Just three years after coming to Vicksburg, Superitendent Trindle requested that he be transferred to another post, due to the unhealthy climate. “I have been stationed at different Cemeteries in this state and Florida during the last eight years,” he wrote his superiors, “and as a consequence the health standard of my family and myself has been greatly lowered, so much so that there is constantly some of us suffering from the climatic diseases which we have contracted during that time.” Furthermore, Superintendent Trindle claimed that “owing to my disability” the “frequent changes in temperature causes me severe pain in my stump which frequently lasts for days.” The request was transfer was not approved, however, and Trindle continued his work in Vicksburg. The very next year (1878), Trindle’s fears for the health of his family became a reality with tragic results. In the summer, a severe yellow fever epidemic erupted in the area and Trindle requested that the cemetery be closed, which was granted by the Quartermaster General. Trindle also requested a leave of absence to protect his family from the fever outbreak. Enclosed with his request was a statement of support from his physician, Dr. David W. Booth of Vicksburg. The letter to Montgomery Meigs was dated August 12. In just two weeks, Dr. Booth would himself die from the yellow fever epidemic while taking care of others stricken with the disease. He was 37 years old. Booth's memorial (above) is located in Vicksburg's Cedar Hill Cemetery. Trindle’s leave was granted, beginning November 1. By then, however, it was too late. Although his family’s health seem to improve somewhat in September, disaster struck when both of the surviving children died (a daughter, Eola, age one year, had died in mid-August). On October 11, four-year-old Willie fell victim to the disease, and two weeks later Charlotte, age three, also died, leaving the Trindles without any children. A fourth child had died in 1875. All were buried in the Vicksburg National Cemetery. Despite his personal tragedy, Superintendent Trindle, by then sufficiently recovered from sickness, continued to work at Vicksburg and did not take the leave granted.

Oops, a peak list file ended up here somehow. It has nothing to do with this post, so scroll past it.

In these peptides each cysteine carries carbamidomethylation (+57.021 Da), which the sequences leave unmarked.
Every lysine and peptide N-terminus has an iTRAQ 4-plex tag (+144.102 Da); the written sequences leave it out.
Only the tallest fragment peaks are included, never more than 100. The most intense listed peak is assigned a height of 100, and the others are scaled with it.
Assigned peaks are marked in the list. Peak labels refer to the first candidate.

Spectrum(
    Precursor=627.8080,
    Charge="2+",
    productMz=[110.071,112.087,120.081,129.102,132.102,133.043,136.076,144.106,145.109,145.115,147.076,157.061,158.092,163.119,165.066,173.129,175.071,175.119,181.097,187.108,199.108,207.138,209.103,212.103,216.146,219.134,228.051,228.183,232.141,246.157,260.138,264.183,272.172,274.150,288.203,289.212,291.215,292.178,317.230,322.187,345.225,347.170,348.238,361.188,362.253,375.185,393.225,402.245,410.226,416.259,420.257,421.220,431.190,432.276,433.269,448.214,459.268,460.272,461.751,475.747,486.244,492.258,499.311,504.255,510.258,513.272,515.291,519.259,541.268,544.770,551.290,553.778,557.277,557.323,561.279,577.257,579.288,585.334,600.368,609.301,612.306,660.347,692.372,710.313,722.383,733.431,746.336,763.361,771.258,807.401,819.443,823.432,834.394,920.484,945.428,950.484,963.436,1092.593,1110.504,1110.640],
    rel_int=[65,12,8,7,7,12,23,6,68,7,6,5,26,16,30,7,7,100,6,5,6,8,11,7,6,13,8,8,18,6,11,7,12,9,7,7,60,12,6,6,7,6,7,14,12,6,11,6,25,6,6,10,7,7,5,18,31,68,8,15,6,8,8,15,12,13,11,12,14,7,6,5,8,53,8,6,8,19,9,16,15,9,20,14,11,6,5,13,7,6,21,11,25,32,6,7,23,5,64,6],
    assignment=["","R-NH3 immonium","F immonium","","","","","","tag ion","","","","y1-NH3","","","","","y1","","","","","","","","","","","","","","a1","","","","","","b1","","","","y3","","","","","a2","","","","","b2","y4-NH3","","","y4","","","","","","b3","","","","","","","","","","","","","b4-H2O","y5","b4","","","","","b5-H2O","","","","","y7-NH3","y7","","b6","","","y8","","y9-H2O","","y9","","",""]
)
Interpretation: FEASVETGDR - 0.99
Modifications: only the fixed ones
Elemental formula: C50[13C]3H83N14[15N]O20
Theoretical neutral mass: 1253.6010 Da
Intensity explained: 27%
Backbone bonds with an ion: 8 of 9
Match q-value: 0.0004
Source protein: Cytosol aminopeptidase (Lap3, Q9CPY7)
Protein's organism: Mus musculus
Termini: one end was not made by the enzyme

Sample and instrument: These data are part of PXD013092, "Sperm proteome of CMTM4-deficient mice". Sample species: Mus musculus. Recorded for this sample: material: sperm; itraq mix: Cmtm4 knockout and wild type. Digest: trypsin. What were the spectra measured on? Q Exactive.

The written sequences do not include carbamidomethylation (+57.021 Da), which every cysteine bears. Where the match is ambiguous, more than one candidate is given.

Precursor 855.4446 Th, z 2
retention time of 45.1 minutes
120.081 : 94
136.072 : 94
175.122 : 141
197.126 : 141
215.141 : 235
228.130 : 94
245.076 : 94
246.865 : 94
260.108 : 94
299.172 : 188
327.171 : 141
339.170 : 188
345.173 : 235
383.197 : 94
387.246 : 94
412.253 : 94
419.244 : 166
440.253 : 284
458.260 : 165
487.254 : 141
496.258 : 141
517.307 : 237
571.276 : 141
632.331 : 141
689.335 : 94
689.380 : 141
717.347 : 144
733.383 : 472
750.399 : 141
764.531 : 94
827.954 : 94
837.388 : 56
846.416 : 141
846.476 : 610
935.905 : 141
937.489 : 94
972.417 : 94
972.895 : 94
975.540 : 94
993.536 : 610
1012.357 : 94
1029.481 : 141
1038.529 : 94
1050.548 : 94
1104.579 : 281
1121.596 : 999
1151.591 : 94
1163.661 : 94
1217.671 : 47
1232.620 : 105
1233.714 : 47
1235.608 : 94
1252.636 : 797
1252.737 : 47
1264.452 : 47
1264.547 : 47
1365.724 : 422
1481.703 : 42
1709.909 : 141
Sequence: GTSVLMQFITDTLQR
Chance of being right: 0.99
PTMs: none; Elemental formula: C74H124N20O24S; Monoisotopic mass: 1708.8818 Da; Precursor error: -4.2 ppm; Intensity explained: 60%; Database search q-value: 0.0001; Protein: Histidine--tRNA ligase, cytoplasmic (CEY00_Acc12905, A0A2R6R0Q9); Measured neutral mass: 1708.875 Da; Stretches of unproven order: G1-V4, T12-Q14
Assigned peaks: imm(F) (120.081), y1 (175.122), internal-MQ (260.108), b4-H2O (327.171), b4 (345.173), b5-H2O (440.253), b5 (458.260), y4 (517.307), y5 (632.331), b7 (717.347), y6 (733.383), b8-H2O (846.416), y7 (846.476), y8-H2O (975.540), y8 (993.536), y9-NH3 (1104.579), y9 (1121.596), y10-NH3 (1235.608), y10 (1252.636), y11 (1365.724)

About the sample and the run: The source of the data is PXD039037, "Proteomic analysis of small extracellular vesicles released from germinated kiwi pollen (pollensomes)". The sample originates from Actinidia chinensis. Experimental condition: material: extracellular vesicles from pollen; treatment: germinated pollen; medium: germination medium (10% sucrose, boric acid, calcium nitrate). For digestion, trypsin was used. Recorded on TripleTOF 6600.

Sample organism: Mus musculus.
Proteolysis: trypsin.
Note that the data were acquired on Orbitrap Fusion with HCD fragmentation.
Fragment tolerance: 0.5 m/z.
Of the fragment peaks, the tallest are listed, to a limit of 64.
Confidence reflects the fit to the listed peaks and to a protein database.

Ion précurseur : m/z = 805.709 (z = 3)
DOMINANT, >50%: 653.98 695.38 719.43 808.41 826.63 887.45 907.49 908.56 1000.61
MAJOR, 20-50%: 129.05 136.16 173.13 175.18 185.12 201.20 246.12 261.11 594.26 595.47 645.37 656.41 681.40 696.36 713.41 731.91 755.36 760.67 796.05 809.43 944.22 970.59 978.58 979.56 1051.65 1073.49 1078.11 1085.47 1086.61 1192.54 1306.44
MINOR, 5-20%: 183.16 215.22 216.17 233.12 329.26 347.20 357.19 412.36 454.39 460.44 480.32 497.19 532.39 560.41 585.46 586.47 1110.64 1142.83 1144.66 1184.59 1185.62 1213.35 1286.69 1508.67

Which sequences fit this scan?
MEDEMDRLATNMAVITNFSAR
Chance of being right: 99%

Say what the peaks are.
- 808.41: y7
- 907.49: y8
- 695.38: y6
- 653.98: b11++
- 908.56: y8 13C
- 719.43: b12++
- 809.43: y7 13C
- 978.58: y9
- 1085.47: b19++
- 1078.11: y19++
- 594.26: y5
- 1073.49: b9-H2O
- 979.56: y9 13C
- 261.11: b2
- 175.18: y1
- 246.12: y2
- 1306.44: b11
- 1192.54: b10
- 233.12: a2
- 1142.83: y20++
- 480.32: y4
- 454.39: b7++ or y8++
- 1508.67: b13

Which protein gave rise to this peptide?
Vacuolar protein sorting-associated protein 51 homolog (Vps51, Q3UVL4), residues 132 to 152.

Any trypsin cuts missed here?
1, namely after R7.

During John Trindle’s administration, the cemetery saw a number of improvements in drainage, appearance and in the construction of several utility buildings within the cemetery. On April 12, 1880, Trindle received a distinguished guest at the cemetery: President Ulysses S. Grant (left), who visited Vicksburg and the scene of his wartime victory, rode out to the cemetery, where he was enthusiastically greeted by a crowd of three thousand well-wishers. After complimenting Trindle on the appearance of the cemetery, Grant registered as a visitor and rode back into town. The next day, the Vicksburg paper wrote that the “reception of General Grant in this city was, we are glad to state, entirely free from partisan manipulation.” Two years earlier, there was a much less genial reception for another visitor to the cemetery. In May, 1878, a “young desperado” named Charles Latcher “indecently exposed” himself in front of several hundred visitors to the cemetery. When a cemetery watchman ordered him to stop, Latcher punched him in the face and then assaulted another cemetery employee with a knife. He was finally apprehended after emitting “much vile and abusive language,” and Trindle recommended that the authorities make an example of him “as it would have a good effect on the class to which he belongs.”

In 1881, Trindle received orders to transfer to the cemetery at Antietam in Maryland. Although he had earlier wished to leave Vicksburg, Trindle now requested that he remain. Again writing to Meigs, Trindle said that since the loss of their children “I find it difficult for myself and almost impossible for my wife to sever my connection with the Cemetery.” The request was granted, and Trindle remained at Vicksburg until March, 1882, when he transferred to the national cemetery at Chattanooga. There, on February 13, 1914, he died of arteriosclerosis at age 73. His wife Charlotte lived until age 96, dying in 1935. Both are buried in the Vicksburg National Cemetery, reunited in death with their children. Today, the Trindle family monument (right), topped by an angel, is surrounded by the 17,000 veterans who John Trindle was charged to keep secure. It is a fitting memorial to his dedication and sacrifice.

Photo and Image Sources:
(1) Vicksburg National Cemetery:
(2) Cemetery Plan:
(3) Weld:
(4) Grant:
(5) Booth:
(6) Trindle monument: Photo by author

1 comment:

  1. There is a similar story reflected in a single grave marker in the Natchez city cemetery. It list the names and death dates of 6 of a father's children, and his wife, all of whom died within 2 weeks of each other in the 1870s -- presumably of yellow fever. The man survived for another 20 years or so.